Top 10 Signs You (or Your Airplane) May Be in Trouble
By Tom Hoffmann
Reprinted with permission from FAA Safety Briefing
Top 10 lists: They are featured in late-night television jokes, rank the year’s best movies, and even suggest the most influential minds among us. Just about everyone can appreciate a good top 10 list, even if only for entertainment value. But in the world of aviation, top 10 lists play a much more vital role. They help save lives.
Just ask Natalie Johnston, aviation safety analyst with the FAA’s Office of Accident Investigation and Prevention, who’s researching a list of particular interest to pilots—the top 10 causes of general aviation fatal accidents. With the help of several GA subject matter experts (SME), including FAA representatives from maintenance, operations, and the FAASTeam, Johnston is compiling a comprehensive list of contributing factors for each of these top 10 fatal accident causes. The goal of the list: Help us all understand why accidents happen, and more importantly, help us develop ways to prevent them.
A Fresh Perspective
“We’re looking at information from all angles to dig deeper into the root causes of GA accidents,” says Johnston, who along with the team of experts is reviewing data and narratives from hundreds of NTSB accident reports, and may, in the future, use data from the NASA Aviation Safety Reporting System (ASRS) and the FAASTeam. “Carefully examining the data sources, combined with the operational knowledge and personal experience of our SME team, helps us gain a distinct perspective on how to create a safer environment for the GA community.”
For example, when reviewing an accident report on a pilot who lost control on landing during a stiff crosswind, there are several initial conclusions that can be drawn. Perhaps the pilot lacked training in crosswind landings or was flying an aircraft type different than what he/she normally flies. However, upon further review, you may learn that the pilot failed to get an adequate weather briefing and missed an opportunity to reassess landing options. Or, you may find that the pilot had been flying the final leg of 400-mile journey with dusk’s hazy onset fueling an already safety-jeopardizing fatigue scenario.
Developing an accurate picture of contributing factors for an accident takes a collective effort. By carefully analyzing all possible factors in an accident and by holding them up to the light of firsthand experience and knowledge, it becomes clearer to see the beginning of a particular accident chain.
There’s also the matter of ranking contributing factors. What sets the SME team’s research apart from the way existing accident data is reported is how the team carefully identifies and scores the most common contributing factors for each top GA fatal accident cause. The scoring process is not intended to attribute a specific number to each factor, but rather to distinguish and separate the most important factors from those with the least probability of occurring. “In the end,” says Johnston, “this will help us develop more effective mitigation strategies and pinpoint what pilots need to focus on to keep from being a statistic.”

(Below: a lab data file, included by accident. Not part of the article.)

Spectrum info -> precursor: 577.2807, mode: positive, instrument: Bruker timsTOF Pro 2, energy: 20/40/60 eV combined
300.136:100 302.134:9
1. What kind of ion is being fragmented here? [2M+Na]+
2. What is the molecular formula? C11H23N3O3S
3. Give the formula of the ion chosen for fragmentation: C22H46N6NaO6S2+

The Envelope, Please
While the final list of contributing factors is still being completed, here are the top 10 causes for GA fatal accidents as identified from NTSB accident-report data.
1. Maneuvering – loss of control in flight
2. Initial Climb – loss of control in flight
3. Maneuvering, low altitude flying – aerodynamic stalls, spins
4. Maneuvering, low altitude flying – low altitude operation/event
5. Enroute-cruise – controlled flight into terrain (CFIT)
6. Initial climb – aerodynamic stall, spin
7. Enroute – VFR encounter with IMC
8. Enroute-cruise – loss of control in flight
9. Maneuvering, low altitude flying – loss of control in flight
10. Maneuvering, low altitude flying – collision with terrain/object (non-CFIT)
Looking at the top two, there is a common thread: loss of control in flight. “When we studied loss-of-control accidents, during both the maneuvering and initial-climb phase, the top contributing factor was failure to maintain airspeed,” says FAA Aviation Safety Inspector Donald Wood. A member of the SME team, Wood was somewhat surprised by the finding. “What this shows is a definite need for improving basic ‘stick and rudder’ skills, even among more experienced pilots.”
Despite a few surprises, the group’s findings are consistent with expectations and reveal important links in the GA accident-prevention chain. Airspeed control, pilot experience, preflight planning, and unusual-attitude recovery are all contributing factors that appear most frequently.
“By exploring these factors in more detail, we are seeing patterns that become helpful clues for pilots in similar situations,” says Mel Cintron, manager of FAA’s General Aviation and Commercial Division. “We look forward to collaborating with industry to review this data, along with data from the AOPA Air Safety Institute’s well-established Nall Report. Our goal is to advance GA safety without stifling the spirit of aviation.”
You will hear more about new safety initiatives in these pages and at the FAASTeam Safety Stand down on April 2, 2011. Mark your calendar and stay tuned for more information on GA accident causes, contributing factors, and, most importantly, prevention strategies.
Tom Hoffmann is associate editor of FAA Safety Briefing. He is a commercial pilot and holds an A&P certificate.